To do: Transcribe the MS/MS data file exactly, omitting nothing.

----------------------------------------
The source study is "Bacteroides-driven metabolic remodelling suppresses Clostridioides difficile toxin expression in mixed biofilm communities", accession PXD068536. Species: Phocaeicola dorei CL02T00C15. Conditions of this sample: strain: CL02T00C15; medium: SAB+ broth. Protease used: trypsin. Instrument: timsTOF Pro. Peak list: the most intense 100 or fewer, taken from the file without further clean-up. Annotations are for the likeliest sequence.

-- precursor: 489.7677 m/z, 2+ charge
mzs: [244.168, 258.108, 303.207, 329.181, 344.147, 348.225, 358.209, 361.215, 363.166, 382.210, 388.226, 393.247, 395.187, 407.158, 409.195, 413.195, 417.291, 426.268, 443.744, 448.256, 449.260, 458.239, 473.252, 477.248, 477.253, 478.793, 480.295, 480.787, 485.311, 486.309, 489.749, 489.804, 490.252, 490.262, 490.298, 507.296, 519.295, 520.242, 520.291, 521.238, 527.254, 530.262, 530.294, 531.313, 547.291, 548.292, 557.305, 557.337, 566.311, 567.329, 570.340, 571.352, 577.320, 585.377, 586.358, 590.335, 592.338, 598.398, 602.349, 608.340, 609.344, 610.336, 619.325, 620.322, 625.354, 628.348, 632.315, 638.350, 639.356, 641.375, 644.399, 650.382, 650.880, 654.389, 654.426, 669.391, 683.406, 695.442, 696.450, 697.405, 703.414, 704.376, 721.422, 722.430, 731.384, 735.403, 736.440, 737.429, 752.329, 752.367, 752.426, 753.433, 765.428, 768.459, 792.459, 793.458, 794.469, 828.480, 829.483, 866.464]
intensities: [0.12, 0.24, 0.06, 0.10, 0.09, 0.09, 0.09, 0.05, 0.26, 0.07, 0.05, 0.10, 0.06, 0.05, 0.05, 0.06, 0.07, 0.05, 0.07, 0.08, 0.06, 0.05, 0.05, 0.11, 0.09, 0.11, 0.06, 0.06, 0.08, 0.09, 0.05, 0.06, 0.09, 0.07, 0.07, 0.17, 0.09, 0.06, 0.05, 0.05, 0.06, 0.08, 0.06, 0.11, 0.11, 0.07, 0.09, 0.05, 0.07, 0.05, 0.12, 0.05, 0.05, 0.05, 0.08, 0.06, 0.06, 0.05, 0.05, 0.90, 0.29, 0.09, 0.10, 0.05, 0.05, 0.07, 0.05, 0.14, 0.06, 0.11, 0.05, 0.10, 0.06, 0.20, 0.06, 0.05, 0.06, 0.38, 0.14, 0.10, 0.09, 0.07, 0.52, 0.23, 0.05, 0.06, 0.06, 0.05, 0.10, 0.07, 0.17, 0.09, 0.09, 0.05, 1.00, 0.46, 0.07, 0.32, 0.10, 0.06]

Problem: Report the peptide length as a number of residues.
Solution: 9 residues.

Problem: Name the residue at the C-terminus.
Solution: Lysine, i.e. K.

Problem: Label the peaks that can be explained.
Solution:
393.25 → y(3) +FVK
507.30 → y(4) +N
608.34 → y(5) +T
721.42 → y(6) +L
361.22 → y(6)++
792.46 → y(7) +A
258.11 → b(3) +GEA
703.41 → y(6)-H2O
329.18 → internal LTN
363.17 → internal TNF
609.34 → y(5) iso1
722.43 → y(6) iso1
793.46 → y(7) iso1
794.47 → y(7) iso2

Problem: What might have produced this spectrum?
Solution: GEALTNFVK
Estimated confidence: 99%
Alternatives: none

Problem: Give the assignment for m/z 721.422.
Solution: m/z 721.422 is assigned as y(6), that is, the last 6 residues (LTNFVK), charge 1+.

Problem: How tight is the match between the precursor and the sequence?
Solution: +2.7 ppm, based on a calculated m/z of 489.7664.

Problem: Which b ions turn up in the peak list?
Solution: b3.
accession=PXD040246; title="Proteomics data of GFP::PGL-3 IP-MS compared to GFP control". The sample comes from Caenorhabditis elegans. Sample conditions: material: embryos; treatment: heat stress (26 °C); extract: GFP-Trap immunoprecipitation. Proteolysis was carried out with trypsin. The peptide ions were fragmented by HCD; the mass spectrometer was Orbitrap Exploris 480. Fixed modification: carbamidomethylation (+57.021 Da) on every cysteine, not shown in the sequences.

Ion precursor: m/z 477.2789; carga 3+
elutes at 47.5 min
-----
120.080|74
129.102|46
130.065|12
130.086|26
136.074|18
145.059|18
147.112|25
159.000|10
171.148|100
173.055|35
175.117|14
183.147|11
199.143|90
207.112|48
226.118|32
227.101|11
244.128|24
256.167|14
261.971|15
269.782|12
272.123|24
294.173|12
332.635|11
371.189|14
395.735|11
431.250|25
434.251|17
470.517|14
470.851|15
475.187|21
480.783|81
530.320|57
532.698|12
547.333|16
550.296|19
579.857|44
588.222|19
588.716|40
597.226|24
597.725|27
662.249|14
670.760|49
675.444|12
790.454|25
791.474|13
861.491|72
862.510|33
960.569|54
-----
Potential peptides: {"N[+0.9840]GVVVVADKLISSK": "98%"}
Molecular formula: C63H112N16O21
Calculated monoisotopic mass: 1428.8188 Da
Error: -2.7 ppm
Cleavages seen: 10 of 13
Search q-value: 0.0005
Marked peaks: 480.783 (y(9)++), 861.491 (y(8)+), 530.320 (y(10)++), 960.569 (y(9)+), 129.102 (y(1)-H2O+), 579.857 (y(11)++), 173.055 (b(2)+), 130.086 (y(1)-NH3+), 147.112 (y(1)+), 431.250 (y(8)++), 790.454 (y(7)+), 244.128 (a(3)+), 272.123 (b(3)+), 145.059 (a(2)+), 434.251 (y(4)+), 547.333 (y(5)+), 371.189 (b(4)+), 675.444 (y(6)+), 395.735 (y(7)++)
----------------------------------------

The source study is "Bacteroides-driven metabolic remodelling suppresses Clostridioides difficile toxin expression in mixed biofilm communities", accession PXD068536. Species: Phocaeicola dorei CL02T00C15. Conditions of this sample: strain: CL02T00C15; medium: SAB+ broth. Protease used: trypsin. Instrument: timsTOF Pro. Peak list: the most intense 100 or fewer, taken from the file without further clean-up. Annotations are for the likeliest sequence.

-- precursor: 489.7677 m/z, 2+ charge
mzs: [244.168, 258.108, 303.207, 329.181, 344.147, 348.225, 358.209, 361.215, 363.166, 382.210, 388.226, 393.247, 395.187, 407.158, 409.195, 413.195, 417.291, 426.268, 443.744, 448.256, 449.260, 458.239, 473.252, 477.248, 477.253, 478.793, 480.295, 480.787, 485.311, 486.309, 489.749, 489.804, 490.252, 490.262, 490.298, 507.296, 519.295, 520.242, 520.291, 521.238, 527.254, 530.262, 530.294, 531.313, 547.291, 548.292, 557.305, 557.337, 566.311, 567.329, 570.340, 571.352, 577.320, 585.377, 586.358, 590.335, 592.338, 598.398, 602.349, 608.340, 609.344, 610.336, 619.325, 620.322, 625.354, 628.348, 632.315, 638.350, 639.356, 641.375, 644.399, 650.382, 650.880, 654.389, 654.426, 669.391, 683.406, 695.442, 696.450, 697.405, 703.414, 704.376, 721.422, 722.430, 731.384, 735.403, 736.440, 737.429, 752.329, 752.367, 752.426, 753.433, 765.428, 768.459, 792.459, 793.458, 794.469, 828.480, 829.483, 866.464]
intensities: [0.12, 0.24, 0.06, 0.10, 0.09, 0.09, 0.09, 0.05, 0.26, 0.07, 0.05, 0.10, 0.06, 0.05, 0.05, 0.06, 0.07, 0.05, 0.07, 0.08, 0.06, 0.05, 0.05, 0.11, 0.09, 0.11, 0.06, 0.06, 0.08, 0.09, 0.05, 0.06, 0.09, 0.07, 0.07, 0.17, 0.09, 0.06, 0.05, 0.05, 0.06, 0.08, 0.06, 0.11, 0.11, 0.07, 0.09, 0.05, 0.07, 0.05, 0.12, 0.05, 0.05, 0.05, 0.08, 0.06, 0.06, 0.05, 0.05, 0.90, 0.29, 0.09, 0.10, 0.05, 0.05, 0.07, 0.05, 0.14, 0.06, 0.11, 0.05, 0.10, 0.06, 0.20, 0.06, 0.05, 0.06, 0.38, 0.14, 0.10, 0.09, 0.07, 0.52, 0.23, 0.05, 0.06, 0.06, 0.05, 0.10, 0.07, 0.17, 0.09, 0.09, 0.05, 1.00, 0.46, 0.07, 0.32, 0.10, 0.06]

Problem: Report the peptide length as a number of residues.
Solution: 9 residues.

Problem: Name the residue at the C-terminus.
Solution: Lysine, i.e. K.

Problem: Label the peaks that can be explained.
Solution:
393.25 → y(3) +FVK
507.30 → y(4) +N
608.34 → y(5) +T
721.42 → y(6) +L
361.22 → y(6)++
792.46 → y(7) +A
258.11 → b(3) +GEA
703.41 → y(6)-H2O
329.18 → internal LTN
363.17 → internal TNF
609.34 → y(5) iso1
722.43 → y(6) iso1
793.46 → y(7) iso1
794.47 → y(7) iso2

Problem: What might have produced this spectrum?
Solution: GEALTNFVK
Estimated confidence: 99%
Alternatives: none

Problem: Give the assignment for m/z 721.422.
Solution: m/z 721.422 is assigned as y(6), that is, the last 6 residues (LTNFVK), charge 1+.

Problem: How tight is the match between the precursor and the sequence?
Solution: +2.7 ppm, based on a calculated m/z of 489.7664.

Problem: Which b ions turn up in the peak list?
Solution: b3.
accession=PXD040246; title="Proteomics data of GFP::PGL-3 IP-MS compared to GFP control". The sample comes from Caenorhabditis elegans. Sample conditions: material: embryos; treatment: heat stress (26 °C); extract: GFP-Trap immunoprecipitation. Proteolysis was carried out with trypsin. The peptide ions were fragmented by HCD; the mass spectrometer was Orbitrap Exploris 480. Fixed modification: carbamidomethylation (+57.021 Da) on every cysteine, not shown in the sequences.

Ion precursor: m/z 477.2789; carga 3+
elutes at 47.5 min
-----
120.080|74
129.102|46
130.065|12
130.086|26
136.074|18
145.059|18
147.112|25
159.000|10
171.148|100
173.055|35
175.117|14
183.147|11
199.143|90
207.112|48
226.118|32
227.101|11
244.128|24
256.167|14
261.971|15
269.782|12
272.123|24
294.173|12
332.635|11
371.189|14
395.735|11
431.250|25
434.251|17
470.517|14
470.851|15
475.187|21
480.783|81
530.320|57
532.698|12
547.333|16
550.296|19
579.857|44
588.222|19
588.716|40
597.226|24
597.725|27
662.249|14
670.760|49
675.444|12
790.454|25
791.474|13
861.491|72
862.510|33
960.569|54
-----
Potential peptides: {"N[+0.9840]GVVVVADKLISSK": "98%"}
Molecular formula: C63H112N16O21
Calculated monoisotopic mass: 1428.8188 Da
Error: -2.7 ppm
Cleavages seen: 10 of 13
Search q-value: 0.0005
Marked peaks: 480.783 (y(9)++), 861.491 (y(8)+), 530.320 (y(10)++), 960.569 (y(9)+), 129.102 (y(1)-H2O+), 579.857 (y(11)++), 173.055 (b(2)+), 130.086 (y(1)-NH3+), 147.112 (y(1)+), 431.250 (y(8)++), 790.454 (y(7)+), 244.128 (a(3)+), 272.123 (b(3)+), 145.059 (a(2)+), 434.251 (y(4)+), 547.333 (y(5)+), 371.189 (b(4)+), 675.444 (y(6)+), 395.735 (y(7)++)